Waldman’s defense team has said the German tourist had been carrying the pieces for Fitton but that he did not pick them up from the site.

Under a 2002 antiquity law, Mr Fitton faced a maximum sentence of the death penalty.

But officials said that was only a remote possibility.

Last month Mr Fitton’s son-in-law said the family are all ‘struggling immensely’ after the trial faced a series of postponements.

Sam Tasker, 27, said: ‘Obviously we’re just trying to get Jim home safe and sound as quickly as possible.

Fitton (right) pictured with daughter Leila (left) and wife Sarijah (centre) on holiday in Asia 

Fitton is pictured sitting in the backseat alongside family members in this undated photo

‘Every setback we get cuts us all deeply, and another two-week delay to the verdict just leaves us all in limbo for longer.

‘The family are all struggling immensely with the uncertainty and our constant fear for Jim’s life.

‘And two more weeks in a holding cell for Jim, bringing him to ten weeks in detention in total, is worrying given his age.’

Ms Hobhouse said in May: ‘I am thinking of Jim again today and his family who have been through so much. Another two weeks in a holding cell is a cruel ordeal that should have been avoided.’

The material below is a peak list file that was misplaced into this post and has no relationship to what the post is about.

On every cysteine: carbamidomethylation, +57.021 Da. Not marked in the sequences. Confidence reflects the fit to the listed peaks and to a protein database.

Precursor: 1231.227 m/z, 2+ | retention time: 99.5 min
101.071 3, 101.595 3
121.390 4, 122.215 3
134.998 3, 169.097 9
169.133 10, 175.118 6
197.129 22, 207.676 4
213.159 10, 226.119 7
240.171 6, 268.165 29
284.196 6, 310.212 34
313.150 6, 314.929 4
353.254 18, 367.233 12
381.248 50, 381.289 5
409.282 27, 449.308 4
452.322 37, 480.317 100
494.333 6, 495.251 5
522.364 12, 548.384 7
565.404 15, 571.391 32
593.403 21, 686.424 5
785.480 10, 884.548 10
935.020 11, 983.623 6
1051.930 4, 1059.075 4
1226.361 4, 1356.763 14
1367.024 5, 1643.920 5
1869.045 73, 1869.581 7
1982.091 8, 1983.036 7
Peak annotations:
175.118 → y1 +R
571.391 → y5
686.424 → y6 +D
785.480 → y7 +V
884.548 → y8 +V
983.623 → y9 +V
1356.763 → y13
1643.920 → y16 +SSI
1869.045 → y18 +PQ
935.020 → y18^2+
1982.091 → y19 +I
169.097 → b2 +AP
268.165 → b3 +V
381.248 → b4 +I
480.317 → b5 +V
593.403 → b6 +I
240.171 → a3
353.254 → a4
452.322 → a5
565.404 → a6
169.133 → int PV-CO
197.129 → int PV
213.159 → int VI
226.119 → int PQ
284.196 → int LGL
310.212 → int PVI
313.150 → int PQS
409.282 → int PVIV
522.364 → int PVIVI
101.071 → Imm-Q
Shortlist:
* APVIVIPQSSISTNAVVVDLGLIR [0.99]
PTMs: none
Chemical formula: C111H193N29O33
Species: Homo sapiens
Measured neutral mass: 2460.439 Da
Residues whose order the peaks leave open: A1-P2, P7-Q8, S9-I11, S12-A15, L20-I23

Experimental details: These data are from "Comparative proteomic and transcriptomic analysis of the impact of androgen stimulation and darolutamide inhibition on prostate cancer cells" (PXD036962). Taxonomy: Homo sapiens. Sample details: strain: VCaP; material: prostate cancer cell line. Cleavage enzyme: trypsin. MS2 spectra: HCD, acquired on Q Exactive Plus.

Mr Fitton lives in Malaysia with his wife Sarijah. 

Fitton is pictured with Waldman and a court clerk outside the Baghdad courthouse last month

This morning the pair appeared in court, where Fitton was sentenced and Waldman cleared

His daughter Leila, 31, and her husband Sam Tasker are based in Bath.

Ms Hobhouse added: ‘Jim and his family have shown incredible resolve and strength over this whole ordeal, and I hope that they receive the support they need over the next two weeks.

‘This situation could have been avoided if the Foreign Office acted earlier. We’ve all accepted that the Foreign Office will be offering no further help to Jim and his family.

German national Volker Waldman (pictured on May 15) said the responsibility was Mr Fitton’s

‘The focus is now on the new date on June 6. 

‘In the meantime, I will keep exploring avenues and reaching out to the Foreign Office in the hope of finding some answers.’

The Foreign Office had said it cannot interfere with the judicial process of another country and made clear its opposition to the death penalty.